I "read" this book using "Books on Tape" audio CD. (You can get this book on ONE Mp3 CD---very convenient to listen while you're in your car or waiting in line someplace)

I liked the book so much I just ordered my own hardcopy! Also, I ordered some of the "source books" mentioned in the narrative. Maybe I'll review those when I read 'em. As a result of reading this book, maybe sometime in the future I'll travel to "the hill country" of Texas and Fort Sill, Oklahoma to take a look see myself at where some of the events took place. This book is a "DaVinci Code" for people who love history and who appreciate a good story! Enjoy! Email:boland7214@aol.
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26 of 27 people found the following review helpful By John Moore on December 31, 2007
Format: Paperback
picked up my first copy of this book in Fredericksburg, TX where I happened to be eating some BBQ and looked across the street to see an old settlers outpost fort. I wandered around to check it out and the volunteer guide there showed me the book and said it was an amazing story about a little known niche of our history - children kidnapped by the Indians to re-populate their own tribes thorugh a process of "the strongest will survive and be good warriors" they rode the kids hard and if they cried or shoed signs of weakness, they killed them on the spot, figuring they wouldnt be worth the effort to train and raise. if the kids were able to endure the introduction phase, then they began living life like kings, training to shoot arrows, ride horses, fight, and hunt all day. leaving the domestic chores to the women. nearly all of them eventually were returned or sold back to the white settlers but some refused to go and a number of them ran away and rejoined their indian families.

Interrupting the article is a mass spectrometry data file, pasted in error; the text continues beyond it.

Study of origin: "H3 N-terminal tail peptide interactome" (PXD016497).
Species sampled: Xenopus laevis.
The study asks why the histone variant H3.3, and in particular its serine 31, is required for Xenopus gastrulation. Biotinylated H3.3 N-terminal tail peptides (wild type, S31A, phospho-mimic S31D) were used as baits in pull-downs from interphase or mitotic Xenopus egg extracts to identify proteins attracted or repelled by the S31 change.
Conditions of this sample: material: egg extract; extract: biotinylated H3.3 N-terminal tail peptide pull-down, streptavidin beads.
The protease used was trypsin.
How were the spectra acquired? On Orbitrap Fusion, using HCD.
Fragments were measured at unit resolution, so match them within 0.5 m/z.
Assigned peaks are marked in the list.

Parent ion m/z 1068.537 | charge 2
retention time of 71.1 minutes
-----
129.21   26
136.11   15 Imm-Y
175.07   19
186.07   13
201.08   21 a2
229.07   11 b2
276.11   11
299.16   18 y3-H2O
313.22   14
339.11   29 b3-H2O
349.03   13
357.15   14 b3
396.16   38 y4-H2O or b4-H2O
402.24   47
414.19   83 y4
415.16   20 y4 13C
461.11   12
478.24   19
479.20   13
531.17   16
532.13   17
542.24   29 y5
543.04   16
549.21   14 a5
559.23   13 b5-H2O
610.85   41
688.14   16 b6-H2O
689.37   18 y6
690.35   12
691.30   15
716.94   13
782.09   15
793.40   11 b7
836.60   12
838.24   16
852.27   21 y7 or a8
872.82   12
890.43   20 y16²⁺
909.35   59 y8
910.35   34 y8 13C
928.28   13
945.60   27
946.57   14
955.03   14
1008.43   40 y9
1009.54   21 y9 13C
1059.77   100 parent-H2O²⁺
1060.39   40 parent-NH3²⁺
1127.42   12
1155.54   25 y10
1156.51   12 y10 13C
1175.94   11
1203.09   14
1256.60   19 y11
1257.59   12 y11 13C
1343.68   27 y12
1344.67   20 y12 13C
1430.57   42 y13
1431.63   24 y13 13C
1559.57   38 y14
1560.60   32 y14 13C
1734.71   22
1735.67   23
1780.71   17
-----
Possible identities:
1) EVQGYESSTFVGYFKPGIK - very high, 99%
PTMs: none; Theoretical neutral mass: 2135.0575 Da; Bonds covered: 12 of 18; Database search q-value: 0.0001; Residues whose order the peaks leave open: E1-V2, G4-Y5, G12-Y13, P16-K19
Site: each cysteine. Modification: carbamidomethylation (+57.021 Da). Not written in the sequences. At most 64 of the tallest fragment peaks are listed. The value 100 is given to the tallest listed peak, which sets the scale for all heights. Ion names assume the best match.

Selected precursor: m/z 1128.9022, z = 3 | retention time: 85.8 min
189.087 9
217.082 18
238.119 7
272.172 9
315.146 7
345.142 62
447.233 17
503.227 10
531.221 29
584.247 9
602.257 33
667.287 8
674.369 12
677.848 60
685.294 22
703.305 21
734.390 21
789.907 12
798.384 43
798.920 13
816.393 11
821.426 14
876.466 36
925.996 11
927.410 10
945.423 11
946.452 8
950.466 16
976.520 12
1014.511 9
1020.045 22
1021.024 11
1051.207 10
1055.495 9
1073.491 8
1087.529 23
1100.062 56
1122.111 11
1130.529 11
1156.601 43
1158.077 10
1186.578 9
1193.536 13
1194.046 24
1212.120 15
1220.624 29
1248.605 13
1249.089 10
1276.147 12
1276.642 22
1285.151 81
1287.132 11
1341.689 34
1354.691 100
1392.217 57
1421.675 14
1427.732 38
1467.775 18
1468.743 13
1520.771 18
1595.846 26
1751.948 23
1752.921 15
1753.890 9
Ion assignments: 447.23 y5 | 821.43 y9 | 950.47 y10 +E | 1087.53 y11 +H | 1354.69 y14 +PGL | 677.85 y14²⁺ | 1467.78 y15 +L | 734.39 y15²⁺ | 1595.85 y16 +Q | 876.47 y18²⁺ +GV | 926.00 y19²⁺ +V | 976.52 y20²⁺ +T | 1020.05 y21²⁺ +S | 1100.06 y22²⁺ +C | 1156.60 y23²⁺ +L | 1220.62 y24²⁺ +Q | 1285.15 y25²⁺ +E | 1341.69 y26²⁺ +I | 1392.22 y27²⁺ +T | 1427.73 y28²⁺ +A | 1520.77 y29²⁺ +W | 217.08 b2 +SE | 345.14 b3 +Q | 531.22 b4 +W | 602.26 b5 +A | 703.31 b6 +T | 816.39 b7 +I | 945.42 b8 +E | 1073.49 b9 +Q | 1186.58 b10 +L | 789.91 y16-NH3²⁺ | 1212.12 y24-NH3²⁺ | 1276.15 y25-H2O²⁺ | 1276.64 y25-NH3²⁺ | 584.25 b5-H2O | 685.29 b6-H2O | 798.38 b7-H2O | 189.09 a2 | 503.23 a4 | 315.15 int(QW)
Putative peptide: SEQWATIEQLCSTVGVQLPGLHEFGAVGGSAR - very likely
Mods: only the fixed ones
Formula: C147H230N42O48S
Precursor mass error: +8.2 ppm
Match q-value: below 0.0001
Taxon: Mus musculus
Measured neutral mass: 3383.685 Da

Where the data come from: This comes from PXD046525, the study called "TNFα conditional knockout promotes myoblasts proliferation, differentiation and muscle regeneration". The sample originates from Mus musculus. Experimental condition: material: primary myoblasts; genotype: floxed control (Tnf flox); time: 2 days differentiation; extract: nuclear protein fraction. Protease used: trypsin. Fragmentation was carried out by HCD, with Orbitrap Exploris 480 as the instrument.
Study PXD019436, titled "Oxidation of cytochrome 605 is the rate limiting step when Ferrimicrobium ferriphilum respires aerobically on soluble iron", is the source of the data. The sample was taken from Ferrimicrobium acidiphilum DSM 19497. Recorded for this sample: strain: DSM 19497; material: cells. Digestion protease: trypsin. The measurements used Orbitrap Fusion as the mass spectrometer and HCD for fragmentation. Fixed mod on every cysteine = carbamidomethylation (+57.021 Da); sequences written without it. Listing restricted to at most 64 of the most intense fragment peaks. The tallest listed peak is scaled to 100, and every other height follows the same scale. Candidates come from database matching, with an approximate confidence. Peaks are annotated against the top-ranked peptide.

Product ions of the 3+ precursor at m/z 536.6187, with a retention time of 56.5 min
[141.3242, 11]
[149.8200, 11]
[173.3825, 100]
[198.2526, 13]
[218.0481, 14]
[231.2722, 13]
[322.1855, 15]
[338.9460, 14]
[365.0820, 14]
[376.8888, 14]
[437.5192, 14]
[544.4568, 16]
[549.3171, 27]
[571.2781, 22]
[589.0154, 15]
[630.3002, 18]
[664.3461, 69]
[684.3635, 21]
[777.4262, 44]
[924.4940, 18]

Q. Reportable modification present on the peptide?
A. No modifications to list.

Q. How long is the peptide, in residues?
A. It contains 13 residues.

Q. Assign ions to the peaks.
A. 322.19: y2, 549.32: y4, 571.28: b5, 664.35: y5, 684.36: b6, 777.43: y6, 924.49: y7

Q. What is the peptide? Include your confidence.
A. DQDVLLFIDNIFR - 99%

it reads like an adventure book and proves that real life is better than fiction. the Author does a great job o story telling and is very diligent to accurately reflect true historical data as pulled from historical interviews, military records and newspaper articles.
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32 of 35 people found the following review helpful By J. Daily VINE VOICE on January 13, 2005
Format: Hardcover
Author Scott Zesch started out researching information on an ancestor, Adolph Korn. What he ended up with is a fascinating book on the lives of other families of Texas settlers who had children abducted and also their frontier lifestyles. Also included are the stories of not just his ancestor Adolph Korn, but other children who were Indian abductees as well. Incredibly well researched (especially for an Aggie.) He leaves no stone unturned. The stories these abductees had of their lives with the different tribes are absolutely fascinating. Not having read much before about Indian abductions, especially intriquing was how difficult re-assimilation back to their native white culture was for these former child abductees. Even if they had only spent a few months with the Indians. A great factual look back at what life on frontier was like. Highly recommended.